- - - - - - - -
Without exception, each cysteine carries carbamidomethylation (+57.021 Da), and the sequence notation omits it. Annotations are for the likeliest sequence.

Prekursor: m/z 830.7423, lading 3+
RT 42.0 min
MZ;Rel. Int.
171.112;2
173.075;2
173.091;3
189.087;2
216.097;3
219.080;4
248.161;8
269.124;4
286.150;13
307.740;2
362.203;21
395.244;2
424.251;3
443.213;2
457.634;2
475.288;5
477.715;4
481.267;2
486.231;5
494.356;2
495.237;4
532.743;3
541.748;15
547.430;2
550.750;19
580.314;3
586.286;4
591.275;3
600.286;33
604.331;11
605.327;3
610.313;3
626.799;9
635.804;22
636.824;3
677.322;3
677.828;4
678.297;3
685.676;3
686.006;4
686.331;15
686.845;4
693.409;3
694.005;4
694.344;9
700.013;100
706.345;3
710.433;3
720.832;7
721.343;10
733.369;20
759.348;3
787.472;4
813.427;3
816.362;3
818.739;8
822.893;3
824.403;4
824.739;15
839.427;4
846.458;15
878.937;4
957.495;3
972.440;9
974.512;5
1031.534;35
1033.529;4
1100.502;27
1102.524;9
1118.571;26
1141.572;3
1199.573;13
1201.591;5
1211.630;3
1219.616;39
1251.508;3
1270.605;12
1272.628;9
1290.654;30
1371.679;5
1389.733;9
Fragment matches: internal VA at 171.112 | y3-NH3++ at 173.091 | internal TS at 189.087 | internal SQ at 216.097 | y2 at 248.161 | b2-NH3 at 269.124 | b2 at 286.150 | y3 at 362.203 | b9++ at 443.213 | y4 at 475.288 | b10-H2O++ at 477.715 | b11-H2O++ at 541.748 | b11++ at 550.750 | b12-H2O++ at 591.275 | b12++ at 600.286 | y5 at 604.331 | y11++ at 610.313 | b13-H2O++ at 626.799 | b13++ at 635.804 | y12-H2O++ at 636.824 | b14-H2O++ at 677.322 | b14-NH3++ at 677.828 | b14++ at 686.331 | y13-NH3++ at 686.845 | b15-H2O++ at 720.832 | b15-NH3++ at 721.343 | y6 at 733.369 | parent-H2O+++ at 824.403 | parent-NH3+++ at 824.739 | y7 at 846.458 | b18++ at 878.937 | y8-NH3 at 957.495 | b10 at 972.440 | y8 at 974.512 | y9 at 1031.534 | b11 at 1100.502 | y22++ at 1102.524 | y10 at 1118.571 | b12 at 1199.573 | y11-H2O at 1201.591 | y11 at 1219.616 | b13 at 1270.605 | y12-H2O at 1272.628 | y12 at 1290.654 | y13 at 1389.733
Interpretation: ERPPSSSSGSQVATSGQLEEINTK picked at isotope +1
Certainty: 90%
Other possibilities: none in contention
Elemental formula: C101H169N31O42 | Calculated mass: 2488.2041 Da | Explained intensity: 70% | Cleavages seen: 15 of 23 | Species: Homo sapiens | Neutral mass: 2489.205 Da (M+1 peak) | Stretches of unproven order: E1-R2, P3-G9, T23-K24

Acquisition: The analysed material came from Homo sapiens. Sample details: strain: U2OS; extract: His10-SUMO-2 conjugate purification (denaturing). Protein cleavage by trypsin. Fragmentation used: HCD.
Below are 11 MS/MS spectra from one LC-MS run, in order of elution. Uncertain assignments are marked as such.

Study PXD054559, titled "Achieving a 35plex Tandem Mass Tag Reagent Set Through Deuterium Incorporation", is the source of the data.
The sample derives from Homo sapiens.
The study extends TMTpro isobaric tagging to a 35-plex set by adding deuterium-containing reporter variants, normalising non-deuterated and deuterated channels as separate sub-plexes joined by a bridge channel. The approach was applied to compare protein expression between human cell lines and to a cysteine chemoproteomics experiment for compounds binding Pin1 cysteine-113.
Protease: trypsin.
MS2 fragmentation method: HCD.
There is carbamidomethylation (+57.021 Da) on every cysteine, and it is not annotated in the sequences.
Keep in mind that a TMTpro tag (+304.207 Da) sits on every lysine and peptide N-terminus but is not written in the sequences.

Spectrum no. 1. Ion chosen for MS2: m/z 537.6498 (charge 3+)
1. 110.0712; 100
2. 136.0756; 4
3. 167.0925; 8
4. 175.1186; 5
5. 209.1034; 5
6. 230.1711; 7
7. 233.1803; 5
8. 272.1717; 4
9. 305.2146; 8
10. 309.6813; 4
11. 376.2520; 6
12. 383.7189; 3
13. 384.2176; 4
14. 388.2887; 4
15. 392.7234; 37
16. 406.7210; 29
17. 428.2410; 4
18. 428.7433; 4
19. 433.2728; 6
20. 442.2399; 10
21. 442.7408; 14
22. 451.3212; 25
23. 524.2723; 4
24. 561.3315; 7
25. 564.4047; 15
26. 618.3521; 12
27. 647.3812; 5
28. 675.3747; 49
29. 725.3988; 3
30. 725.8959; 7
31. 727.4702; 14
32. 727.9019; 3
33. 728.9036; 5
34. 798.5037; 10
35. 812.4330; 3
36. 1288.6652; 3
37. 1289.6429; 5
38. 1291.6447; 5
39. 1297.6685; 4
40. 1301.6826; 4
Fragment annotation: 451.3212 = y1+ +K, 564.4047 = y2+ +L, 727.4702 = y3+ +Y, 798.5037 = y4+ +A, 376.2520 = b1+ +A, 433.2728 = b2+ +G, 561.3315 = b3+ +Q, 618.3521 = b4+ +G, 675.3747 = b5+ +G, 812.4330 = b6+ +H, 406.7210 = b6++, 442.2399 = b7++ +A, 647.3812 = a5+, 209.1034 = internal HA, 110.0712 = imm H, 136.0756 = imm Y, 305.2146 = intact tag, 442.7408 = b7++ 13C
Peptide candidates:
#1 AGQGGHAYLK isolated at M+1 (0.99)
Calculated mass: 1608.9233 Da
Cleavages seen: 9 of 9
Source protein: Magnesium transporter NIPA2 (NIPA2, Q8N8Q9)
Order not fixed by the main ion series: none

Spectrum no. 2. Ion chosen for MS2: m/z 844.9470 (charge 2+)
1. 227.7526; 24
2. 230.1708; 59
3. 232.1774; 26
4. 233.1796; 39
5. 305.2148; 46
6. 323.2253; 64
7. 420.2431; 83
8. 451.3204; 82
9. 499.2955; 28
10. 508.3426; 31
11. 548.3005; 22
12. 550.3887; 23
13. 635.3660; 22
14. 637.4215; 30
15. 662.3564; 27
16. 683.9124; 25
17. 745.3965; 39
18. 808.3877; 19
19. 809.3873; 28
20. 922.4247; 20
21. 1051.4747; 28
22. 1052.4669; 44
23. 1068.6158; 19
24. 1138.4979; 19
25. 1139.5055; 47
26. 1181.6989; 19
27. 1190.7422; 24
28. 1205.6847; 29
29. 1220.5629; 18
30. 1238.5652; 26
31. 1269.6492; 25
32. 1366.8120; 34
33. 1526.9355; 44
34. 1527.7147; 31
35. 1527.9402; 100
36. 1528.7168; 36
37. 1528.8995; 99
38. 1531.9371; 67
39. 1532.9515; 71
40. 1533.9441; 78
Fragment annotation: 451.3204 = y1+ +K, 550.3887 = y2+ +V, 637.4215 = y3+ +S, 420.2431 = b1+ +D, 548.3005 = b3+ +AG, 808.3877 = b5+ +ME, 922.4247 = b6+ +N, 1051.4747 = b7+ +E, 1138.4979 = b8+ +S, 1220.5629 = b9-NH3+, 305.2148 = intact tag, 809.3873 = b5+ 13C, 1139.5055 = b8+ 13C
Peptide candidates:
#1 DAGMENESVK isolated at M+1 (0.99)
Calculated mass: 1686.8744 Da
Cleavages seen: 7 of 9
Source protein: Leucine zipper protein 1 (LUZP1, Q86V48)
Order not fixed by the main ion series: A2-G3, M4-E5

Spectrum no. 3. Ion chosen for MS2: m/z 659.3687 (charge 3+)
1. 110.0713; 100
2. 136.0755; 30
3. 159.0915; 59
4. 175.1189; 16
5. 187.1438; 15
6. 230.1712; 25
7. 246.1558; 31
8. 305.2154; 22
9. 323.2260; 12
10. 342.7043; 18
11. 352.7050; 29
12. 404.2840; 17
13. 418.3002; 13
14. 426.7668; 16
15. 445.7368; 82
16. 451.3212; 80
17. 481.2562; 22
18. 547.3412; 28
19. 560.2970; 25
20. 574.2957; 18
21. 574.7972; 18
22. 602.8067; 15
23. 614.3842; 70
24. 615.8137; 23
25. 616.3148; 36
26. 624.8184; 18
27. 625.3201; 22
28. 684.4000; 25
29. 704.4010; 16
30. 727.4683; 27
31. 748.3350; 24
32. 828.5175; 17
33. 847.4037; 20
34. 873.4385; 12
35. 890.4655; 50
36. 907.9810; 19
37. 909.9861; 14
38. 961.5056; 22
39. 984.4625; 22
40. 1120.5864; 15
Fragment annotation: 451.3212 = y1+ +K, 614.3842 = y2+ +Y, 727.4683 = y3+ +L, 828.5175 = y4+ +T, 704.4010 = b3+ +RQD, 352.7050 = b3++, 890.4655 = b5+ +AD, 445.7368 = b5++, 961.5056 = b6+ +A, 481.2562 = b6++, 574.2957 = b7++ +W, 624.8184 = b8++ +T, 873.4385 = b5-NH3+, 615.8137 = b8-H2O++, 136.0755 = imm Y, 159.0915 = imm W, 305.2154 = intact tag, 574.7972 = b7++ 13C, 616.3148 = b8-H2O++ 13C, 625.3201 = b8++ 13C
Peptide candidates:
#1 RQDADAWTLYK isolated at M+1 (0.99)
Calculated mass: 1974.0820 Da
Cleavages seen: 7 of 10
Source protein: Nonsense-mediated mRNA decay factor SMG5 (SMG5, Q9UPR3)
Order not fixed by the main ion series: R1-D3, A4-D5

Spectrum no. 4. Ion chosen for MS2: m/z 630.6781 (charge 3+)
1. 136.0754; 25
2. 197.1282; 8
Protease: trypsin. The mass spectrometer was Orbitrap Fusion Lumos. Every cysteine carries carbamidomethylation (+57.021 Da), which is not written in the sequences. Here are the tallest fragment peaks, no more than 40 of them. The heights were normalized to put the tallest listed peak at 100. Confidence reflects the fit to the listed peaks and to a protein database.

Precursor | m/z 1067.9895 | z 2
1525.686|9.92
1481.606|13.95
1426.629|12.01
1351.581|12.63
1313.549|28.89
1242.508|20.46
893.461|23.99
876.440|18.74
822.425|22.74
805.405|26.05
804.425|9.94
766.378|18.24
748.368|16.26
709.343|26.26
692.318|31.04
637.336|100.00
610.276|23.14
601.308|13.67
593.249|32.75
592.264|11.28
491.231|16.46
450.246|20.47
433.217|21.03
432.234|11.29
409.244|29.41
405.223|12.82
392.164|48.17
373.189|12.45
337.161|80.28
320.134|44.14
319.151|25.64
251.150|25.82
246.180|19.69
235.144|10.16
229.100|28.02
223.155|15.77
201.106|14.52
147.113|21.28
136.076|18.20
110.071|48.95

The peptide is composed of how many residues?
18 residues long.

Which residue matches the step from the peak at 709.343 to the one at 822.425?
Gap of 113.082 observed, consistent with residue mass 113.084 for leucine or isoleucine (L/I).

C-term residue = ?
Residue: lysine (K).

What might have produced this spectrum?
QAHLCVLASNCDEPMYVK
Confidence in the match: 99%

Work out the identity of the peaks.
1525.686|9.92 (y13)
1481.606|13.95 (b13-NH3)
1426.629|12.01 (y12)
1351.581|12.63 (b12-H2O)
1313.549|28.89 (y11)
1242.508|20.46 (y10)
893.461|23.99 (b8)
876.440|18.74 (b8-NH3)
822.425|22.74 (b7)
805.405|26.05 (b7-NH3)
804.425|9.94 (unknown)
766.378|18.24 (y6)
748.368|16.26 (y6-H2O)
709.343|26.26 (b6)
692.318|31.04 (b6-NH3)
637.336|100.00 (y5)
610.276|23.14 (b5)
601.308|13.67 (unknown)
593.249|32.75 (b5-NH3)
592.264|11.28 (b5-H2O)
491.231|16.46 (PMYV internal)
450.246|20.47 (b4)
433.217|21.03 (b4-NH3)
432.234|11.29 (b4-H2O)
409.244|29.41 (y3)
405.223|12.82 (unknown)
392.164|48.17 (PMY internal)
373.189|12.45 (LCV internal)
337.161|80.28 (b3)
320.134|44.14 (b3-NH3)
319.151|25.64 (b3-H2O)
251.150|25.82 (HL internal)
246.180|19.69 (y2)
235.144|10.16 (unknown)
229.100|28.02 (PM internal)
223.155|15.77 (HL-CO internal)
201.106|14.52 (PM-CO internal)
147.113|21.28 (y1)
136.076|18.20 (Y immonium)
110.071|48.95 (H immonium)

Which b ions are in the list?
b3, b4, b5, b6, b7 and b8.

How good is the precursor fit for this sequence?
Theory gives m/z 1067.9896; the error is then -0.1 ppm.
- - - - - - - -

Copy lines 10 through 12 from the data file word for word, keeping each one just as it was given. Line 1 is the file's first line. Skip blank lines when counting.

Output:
219.080;4
248.161;8
269.124;4